The International Steam Pages

Thai Stationary Steam's Last Hurrah

Click here for an introduction to stationary steam in Thailand's rice mills.

Click here for a brand new unused 21st century stationary steam engine.

Click here for examples of machines in mills.

Click here for one of my favourite mills in detail (2006 visit).

Click here for more 21st century stationary steam engines in Thailand (2006 visit).

At first sight, it's an ecological no brainer for the Thai rice mill owner. Should you burn the waste husks in your own boiler to raise steam to power your existing stationary steam engine, thereby fixing your energy costs? Or sell them as a low energy lightweight fuel for a distant power station, get an electric motor and buy back the electricity, never mind that they will be carried by some fuel hungry diesel truck which will pound the road to pieces and you will have to depend on the continuance of discounted electricity at off-peak times? And if true market forces were allowed free reign, it probably might be. The (current) government sees it differently and maybe the key is the relative thermal inefficiency of mill steam power against a power station which will offset burning the fossil fuel in transporting the husks. Anyway, as in many countries, electricity generated from biomass carries a price premium and allegedly cast iron 25 year contracts are in place for the new stations. Throw in the supposed air pollution from the chimney's smoke, the shortage of skilled labour and water in some areas and steam is in trouble.

So all over Thailand, rice mill owners are opting for the convenience of electrical power and sitting back while the trucks queue up for their husks and the cash pours in. The wise ones, of course, are carefully conserving their engines against a shift in policy. In Surin, for instance, we found that less than one third of the mills which used stationary steam 3 or 4 years ago are still working that way in early 2006 and, from what we were told, the proportion will soon get even smaller. In Khon Kaen there is not a single steam engine left at work.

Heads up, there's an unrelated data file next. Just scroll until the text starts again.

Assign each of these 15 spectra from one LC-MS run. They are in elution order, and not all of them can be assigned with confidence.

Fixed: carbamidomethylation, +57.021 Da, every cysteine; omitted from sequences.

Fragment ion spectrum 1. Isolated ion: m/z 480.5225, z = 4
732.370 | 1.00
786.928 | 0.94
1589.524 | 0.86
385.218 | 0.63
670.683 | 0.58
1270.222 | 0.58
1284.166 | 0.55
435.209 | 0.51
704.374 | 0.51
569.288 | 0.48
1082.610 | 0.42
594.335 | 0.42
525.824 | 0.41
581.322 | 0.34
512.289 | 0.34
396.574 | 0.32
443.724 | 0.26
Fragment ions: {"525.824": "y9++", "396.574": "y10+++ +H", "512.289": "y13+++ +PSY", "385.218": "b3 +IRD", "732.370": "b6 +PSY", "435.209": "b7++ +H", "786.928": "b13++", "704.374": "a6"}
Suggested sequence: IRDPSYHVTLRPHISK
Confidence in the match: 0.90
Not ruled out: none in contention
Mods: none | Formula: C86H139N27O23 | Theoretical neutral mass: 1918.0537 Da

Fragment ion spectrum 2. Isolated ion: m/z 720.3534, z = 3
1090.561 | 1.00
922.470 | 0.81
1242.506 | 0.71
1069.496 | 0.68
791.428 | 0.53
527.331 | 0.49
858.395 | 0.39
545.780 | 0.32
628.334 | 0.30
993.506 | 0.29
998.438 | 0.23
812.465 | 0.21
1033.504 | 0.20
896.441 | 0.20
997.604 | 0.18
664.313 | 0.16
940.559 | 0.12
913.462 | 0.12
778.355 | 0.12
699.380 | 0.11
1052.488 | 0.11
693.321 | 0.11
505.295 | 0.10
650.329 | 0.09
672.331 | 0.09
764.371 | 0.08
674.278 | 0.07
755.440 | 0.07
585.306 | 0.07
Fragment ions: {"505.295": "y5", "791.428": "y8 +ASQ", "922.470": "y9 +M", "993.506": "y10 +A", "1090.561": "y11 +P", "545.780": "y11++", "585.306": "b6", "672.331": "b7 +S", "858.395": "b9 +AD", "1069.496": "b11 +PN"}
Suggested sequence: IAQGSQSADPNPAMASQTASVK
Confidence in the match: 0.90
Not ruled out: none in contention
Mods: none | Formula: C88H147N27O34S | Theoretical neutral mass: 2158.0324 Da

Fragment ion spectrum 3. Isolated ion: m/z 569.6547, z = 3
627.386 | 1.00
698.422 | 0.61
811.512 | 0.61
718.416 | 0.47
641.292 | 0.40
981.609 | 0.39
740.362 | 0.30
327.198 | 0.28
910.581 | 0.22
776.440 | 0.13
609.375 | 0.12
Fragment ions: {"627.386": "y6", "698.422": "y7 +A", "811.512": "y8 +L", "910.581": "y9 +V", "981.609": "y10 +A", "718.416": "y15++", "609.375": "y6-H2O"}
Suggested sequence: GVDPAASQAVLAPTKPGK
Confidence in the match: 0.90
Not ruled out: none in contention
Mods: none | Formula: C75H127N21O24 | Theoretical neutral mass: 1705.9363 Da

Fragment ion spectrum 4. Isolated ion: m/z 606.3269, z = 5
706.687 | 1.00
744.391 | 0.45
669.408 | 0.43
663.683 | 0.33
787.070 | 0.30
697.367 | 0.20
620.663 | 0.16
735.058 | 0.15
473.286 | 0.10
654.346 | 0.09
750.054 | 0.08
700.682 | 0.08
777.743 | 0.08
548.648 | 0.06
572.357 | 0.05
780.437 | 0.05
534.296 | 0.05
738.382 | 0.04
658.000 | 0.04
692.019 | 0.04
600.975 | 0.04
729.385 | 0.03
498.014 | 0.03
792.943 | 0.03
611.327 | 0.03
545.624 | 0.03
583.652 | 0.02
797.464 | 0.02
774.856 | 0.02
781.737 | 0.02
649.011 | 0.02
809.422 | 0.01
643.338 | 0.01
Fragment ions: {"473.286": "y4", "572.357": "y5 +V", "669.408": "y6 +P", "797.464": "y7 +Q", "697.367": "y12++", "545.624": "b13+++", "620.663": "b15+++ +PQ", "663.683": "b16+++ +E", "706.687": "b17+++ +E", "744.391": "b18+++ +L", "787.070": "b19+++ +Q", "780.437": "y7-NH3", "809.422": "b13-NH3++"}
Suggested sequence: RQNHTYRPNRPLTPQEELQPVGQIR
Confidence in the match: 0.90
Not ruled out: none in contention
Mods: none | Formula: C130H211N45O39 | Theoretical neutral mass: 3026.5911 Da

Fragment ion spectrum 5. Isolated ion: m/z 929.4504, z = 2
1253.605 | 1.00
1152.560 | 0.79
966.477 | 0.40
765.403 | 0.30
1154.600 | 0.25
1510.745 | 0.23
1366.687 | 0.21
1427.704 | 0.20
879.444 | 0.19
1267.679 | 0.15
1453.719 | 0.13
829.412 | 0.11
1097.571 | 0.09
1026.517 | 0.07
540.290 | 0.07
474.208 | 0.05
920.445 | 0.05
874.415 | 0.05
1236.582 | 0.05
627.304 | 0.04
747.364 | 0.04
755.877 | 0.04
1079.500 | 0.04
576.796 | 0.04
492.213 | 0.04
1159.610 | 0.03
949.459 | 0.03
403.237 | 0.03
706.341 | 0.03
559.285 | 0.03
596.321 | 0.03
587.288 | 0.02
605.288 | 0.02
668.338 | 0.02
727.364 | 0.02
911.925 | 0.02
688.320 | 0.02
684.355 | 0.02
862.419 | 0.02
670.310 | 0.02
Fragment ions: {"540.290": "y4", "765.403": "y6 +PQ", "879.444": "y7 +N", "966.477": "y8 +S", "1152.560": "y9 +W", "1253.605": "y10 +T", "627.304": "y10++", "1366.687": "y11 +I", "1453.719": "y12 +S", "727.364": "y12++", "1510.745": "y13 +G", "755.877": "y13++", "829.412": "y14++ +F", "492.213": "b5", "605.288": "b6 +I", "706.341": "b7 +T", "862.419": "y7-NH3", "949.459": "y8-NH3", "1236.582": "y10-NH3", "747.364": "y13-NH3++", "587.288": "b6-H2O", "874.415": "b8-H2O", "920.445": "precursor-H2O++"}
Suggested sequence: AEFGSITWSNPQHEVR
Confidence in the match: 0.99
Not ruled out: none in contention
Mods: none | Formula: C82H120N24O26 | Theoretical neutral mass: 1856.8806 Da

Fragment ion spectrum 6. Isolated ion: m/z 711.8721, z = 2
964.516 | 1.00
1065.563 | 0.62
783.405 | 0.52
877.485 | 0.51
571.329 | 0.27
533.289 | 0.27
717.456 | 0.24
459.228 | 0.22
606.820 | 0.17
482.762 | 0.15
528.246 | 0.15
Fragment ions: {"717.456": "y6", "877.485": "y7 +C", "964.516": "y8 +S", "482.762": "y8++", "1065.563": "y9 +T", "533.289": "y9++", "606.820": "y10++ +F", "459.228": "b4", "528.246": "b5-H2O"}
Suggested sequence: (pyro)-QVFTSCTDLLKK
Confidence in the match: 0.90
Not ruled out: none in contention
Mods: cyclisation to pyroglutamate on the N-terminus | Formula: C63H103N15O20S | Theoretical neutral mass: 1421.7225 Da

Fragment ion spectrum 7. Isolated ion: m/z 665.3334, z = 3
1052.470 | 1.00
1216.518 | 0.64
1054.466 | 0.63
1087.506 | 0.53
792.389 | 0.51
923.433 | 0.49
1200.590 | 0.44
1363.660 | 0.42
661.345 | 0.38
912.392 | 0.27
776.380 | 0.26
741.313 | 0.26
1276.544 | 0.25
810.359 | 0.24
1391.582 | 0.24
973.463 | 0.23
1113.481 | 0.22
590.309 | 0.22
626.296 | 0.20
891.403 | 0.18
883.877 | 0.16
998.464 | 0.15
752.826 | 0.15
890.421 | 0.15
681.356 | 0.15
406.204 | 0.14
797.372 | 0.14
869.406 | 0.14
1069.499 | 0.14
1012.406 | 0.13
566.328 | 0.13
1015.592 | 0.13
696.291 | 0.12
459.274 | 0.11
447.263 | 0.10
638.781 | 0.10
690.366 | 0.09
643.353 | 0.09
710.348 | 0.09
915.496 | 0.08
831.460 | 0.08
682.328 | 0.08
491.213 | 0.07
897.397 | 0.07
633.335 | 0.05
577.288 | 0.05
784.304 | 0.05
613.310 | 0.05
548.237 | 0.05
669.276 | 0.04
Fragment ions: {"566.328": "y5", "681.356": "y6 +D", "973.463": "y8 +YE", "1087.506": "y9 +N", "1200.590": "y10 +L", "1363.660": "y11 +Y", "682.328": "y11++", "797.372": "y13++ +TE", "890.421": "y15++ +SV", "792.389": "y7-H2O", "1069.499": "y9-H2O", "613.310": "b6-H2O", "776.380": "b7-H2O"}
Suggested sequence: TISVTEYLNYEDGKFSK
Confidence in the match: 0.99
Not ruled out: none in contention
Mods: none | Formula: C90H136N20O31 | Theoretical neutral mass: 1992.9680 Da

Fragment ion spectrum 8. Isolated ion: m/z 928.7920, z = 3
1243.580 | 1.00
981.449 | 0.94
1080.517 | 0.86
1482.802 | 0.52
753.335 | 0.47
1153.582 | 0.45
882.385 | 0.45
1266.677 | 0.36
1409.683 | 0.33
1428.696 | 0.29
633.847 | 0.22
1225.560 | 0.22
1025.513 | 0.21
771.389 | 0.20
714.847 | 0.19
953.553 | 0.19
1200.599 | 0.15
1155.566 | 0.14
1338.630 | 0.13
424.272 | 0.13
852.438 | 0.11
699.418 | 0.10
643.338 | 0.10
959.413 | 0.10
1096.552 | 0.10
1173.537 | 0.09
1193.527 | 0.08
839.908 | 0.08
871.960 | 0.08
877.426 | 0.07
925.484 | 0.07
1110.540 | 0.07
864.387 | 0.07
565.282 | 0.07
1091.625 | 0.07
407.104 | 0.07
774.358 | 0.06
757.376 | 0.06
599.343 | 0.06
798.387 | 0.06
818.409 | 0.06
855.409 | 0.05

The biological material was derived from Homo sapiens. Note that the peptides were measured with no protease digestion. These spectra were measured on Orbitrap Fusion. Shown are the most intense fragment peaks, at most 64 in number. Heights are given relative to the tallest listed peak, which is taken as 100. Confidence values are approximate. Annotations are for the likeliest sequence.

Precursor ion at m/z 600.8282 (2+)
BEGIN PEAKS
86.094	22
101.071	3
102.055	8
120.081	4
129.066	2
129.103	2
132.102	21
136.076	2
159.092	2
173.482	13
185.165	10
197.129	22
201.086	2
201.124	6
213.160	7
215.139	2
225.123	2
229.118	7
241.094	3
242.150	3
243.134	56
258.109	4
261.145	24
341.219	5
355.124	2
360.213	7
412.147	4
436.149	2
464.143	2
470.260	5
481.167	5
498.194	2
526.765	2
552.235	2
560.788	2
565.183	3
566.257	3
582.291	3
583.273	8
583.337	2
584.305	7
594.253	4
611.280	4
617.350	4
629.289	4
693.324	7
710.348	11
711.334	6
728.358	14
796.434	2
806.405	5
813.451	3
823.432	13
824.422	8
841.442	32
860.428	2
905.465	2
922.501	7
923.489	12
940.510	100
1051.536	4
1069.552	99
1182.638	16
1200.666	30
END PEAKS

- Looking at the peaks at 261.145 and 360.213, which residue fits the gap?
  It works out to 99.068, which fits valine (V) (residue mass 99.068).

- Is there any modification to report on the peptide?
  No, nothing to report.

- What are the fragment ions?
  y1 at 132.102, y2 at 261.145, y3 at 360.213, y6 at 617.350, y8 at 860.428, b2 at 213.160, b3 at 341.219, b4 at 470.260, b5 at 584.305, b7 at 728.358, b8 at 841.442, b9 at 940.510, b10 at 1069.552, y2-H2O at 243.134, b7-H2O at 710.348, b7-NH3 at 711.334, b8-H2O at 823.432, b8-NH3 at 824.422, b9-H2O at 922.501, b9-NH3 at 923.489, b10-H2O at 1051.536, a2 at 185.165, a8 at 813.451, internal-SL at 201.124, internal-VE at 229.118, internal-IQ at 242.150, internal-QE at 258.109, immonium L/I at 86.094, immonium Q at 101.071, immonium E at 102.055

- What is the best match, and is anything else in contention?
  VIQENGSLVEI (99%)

Not far away, though, there is one mill which will probably stick with steam for rather longer than most.... While browsing the internet, I came across a single small picture of what was clearly a most unusual engine for this country. This I had to follow up and in due course Khon Kaen University lecturer Chanoknun Sookkumnerd kindly arranged for us to see it. That's right, it's a triple horizontal tandem compound engine.

It's 20 years old, apparently one of nine similar engines (variously single, double and triple) built by Poon Pon Perm around 20 years ago. Just how many others are still active, I don't know:

The mill owner said that the technology was basically German, but the makers were no longer in business. The three cylinders (the high pressure ones are about 9") are set at 120 to each other and this means that the machine runs incredibly smoothly even at a speed which is about double that of other mill engines which are basically local copies of relatively inefficient 19th century designs. Hence the pulley wheel is much smaller than seen elsewhere to produce a normal revolutionary speed on the main mill shaft.  

No Pickering type governor here, it is buried in the round silver box and connected to the regulator on the right by the rod...

The blue boxes in the foreground above are for the lubrication system which is powered off the valve gear for the first cylinder:



Consequently, the valve gear for the second and third cylinders is simpler; behind is the belt driven water pump which owes very little to 20th century technology.


This is the view in the opposite direction, note that almost all moving parts are encased which conserves oil, the whole system is remarkably leak free of steam and only a trace of oil was running out.


Most engines have a single condenser, this has two which the mill owner correctly described as 'heat exchangers'. Behind is the boiler which appears to be typical.


Finally a couple of general views:



And what is that lurking in the foreground? It's an old Ruston and Hornsby diesel engine, the sort which we have seen butchered into a steam engine at several mills. The steam engine is so reliable that it doesn't even merit standby status.

Rob and Yuehong  Dickinson